By early December last year (2017), I’d moved through the motions and I was ready for round 2. I had read about treating the first IVF cycle as a “trial and error” round and that you shouldn’t be too disheartened (if you can ever say that to a woman desperate for a child).
The consultant made adjustments to my drug cocktail recipe (we upped the dose to 450iu Menopur) and the protocol (we needed ICSI – see lessons from my first IVF cycle here). The clinic was closing over Christmas for a few days, so we would only be able to start the second round if my period arrived by 3 December – and lo and behold, it arrived on that very day. Aunt Flo had never been this compliant. This had to be a sign that it was our turn, surely…
The timing was perfect, we were staying in London over Christmas, I was off work for two weeks so I would have plenty of time to relax after transfer. Not that I’m religious, but this had to be our very own baby Jesus?! Another sign, surely…
Almost exactly a year ago, in early September 2017, H and I were super egg-cited [sorry bad yoke 😂] to start our first IVF cycle. After a traumatic 11 months of the miscarriage (read my letter to my angel here), the discovery that I had Asherman’s Syndrome (more here), the uterus surgeries and the various hormone therapy treatments (HRTs), we were ready. It had to be our turn now, surely…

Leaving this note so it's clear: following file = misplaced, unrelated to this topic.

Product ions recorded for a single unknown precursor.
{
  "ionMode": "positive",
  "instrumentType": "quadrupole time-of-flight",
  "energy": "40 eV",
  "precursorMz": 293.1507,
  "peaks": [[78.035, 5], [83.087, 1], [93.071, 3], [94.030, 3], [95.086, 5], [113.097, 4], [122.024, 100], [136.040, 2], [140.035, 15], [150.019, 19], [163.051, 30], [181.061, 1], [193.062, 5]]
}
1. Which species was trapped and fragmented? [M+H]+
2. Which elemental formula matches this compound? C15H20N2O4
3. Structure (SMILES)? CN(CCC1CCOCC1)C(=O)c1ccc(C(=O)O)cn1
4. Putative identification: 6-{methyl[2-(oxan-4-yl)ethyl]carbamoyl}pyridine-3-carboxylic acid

I’d received the drug delivery a week earlier. Not knowing what to expect, I ordered it to work. My office used to be located in one of London’s largest shopping centres, so the delivery guy got lost. He called me (from a withheld number) in the middle of the afternoon and asked that I meet him down a dark alley outside Zara Kids. (Shady AF, if you ask me.) I rushed out of the office, not knowing what he looked like. As it turned out, he wasn’t hard to spot – there was one guy standing next to a HUGE box (see picture on my Instagram). Et voilà, my first drug exchange was completed.